Saturday December 22: 
IT'S A MAD MAD MAD MAD WORLD- Sat Dec 22 at 2- A new 70mm print of one of the biggest hits of 1963. We're getting the 2 hour, 34 minute version that's normally available, as opposed to longer edits that were either on laserdisc, or the original director's cuts that were over 3 hours long. We're getting the overture and intermission music, not sure if we're getting an actual intermission. Around the World in 80 Days might have started the craze of all-star casts in epic comedies, but Mad World seems to be the only one to have survived the test of time in a positive way. It doesn't rely on a retrospective of Oscar winning films like 80 Days in order to be screened, though this was nominated for 6 Oscars (including the Cinerama-style Cinematography, Editing and it's Music), winning for Sound Effects.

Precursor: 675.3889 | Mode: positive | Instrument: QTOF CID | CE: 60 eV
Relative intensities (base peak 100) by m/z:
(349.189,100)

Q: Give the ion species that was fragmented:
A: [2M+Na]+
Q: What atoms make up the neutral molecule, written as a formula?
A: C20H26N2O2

Spencer Tracy leads an all-star cast, as a Police Captain ready to solve the fifteen year-old case of a robbery of $350,000. When 5 cars of motorists discover the dying robber (Jimmy Durante), he gives them barely coherent clues to the location of the loot. The motorists' greed overtakes them as they go off to find the loot. Each way more disastrous and destructive than the other, with the police in full observational mode. Not everything works, with a film this long that takes a sledgehammer approach to comedy at times. But some scenes still shine, especially for me the desert fight between two men (Milton Berle and Terry-Thomas) who can't fight. And anything Phil Silvers, Jonathan Winters, Dick Shawn, Peter Falk or Tracy do puts a smile on my face. I could do a separate post just on the cast and its tens of cameos alone. But suffice to say, I recommend it: